As about one thousand people have reiterated over the last 24 hours, Harry Kalas was baseball in Philadelphia.
However, for people around my age, he took on a deeper meaning. Baseball has always been a game for the patient, for those who don't need constant stimulation to enjoy a sporting event. It's relaxing and comforting, but also tense and sudden, and Harry Kalas understood how to translate those traits in full. For all those who hopped on the Phillies bandwagon in the late 2000s, he brought them a newly reliable voice - dulcet tones with an expertly refined baseball cadence that so many writers and friends have remarked upon since his passing. In a way, he gave us the gift of the game.
He knew when to start and when to stop, how to bring the game to his listeners rather than force it down their throats. Even at the end, when he became more of a symbol than anything else, this was a trait he never lost. He was a throwback to an era when television broadcasts relied on substance as much as style, and for this more than anything else, he will be missed.
In the months before Harry Kalas died, he was showered with praise for his call in the final game of the 2008 World Series. The voice of two generations of Phillies fans got the chance to announce the first Philadelphia championship in 25 years, and he couldn't have done it with more professionalism and class. Even without knowing that his time with us was limited, every fan in this city instinctively understood that he was the man for the job, uniquely qualified for such a privilege, and I like to think that he enjoyed making the call as much as we enjoyed hearing it - immensely.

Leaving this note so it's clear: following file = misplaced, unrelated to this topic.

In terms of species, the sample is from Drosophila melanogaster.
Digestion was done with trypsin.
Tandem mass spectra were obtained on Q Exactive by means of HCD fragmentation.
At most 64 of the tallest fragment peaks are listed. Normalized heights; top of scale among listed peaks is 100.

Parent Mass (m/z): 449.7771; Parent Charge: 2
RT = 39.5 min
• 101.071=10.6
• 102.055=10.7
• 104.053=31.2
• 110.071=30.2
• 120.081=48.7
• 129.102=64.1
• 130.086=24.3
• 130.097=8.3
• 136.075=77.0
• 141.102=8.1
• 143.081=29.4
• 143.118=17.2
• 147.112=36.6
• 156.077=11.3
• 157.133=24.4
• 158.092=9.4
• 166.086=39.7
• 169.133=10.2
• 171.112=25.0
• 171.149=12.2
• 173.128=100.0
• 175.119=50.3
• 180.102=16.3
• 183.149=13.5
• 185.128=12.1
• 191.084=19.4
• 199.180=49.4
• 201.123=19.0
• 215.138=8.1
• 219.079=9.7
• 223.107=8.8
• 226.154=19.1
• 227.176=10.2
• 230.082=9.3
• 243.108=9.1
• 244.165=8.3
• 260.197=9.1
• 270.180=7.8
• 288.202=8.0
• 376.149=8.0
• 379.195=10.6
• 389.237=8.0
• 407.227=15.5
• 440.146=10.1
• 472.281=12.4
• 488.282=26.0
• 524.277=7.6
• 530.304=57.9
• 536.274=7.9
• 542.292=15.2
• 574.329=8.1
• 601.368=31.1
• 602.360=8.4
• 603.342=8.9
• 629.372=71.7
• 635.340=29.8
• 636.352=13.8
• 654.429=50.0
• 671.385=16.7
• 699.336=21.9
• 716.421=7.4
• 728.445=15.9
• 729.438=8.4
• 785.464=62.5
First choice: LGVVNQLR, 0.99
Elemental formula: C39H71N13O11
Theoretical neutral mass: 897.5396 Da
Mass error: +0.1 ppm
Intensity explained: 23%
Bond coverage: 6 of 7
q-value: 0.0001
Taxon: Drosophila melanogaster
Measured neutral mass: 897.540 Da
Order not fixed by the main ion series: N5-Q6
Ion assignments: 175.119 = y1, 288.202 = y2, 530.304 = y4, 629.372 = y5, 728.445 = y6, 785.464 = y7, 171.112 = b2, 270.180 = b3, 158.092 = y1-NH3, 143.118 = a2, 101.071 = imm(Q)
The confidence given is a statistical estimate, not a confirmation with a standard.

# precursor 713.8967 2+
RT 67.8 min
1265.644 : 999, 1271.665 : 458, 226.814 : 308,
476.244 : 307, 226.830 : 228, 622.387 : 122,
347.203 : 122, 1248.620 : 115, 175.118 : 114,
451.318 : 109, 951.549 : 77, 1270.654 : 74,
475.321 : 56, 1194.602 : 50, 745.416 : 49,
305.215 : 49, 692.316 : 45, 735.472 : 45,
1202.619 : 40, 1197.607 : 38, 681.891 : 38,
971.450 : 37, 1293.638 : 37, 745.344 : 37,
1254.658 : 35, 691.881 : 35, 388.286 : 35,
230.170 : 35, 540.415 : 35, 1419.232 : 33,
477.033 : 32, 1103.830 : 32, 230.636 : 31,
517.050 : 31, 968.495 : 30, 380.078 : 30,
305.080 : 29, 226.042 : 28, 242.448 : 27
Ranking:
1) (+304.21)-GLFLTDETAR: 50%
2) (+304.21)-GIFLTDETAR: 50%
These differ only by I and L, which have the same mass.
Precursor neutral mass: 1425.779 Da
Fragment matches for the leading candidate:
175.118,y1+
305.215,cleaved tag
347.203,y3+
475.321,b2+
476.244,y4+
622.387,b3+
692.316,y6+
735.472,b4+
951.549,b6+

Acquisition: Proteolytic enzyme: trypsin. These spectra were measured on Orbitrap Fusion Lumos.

He was a homer at times, but he was our homer, and I don't know a single person on Earth who would fault him for that. I teared up when thinking about his contributions to my life and the lives of Philadelphians yesterday, and I'm tearing up as I write this. Even though I never met the man, and now, sadly, never will, you could make the argument that no "stranger" has contributed more enjoyment to my life than Harry Kalas did.
Phillies baseball will never be the same, and in a way, neither will the lives of each and every Philadelphian, fan or athlete, who loved Harry Kalas. My condolences go out to the Kalas family, but as so many have noted, the man died preparing to do what he loved. We can all only dream of being so lucky.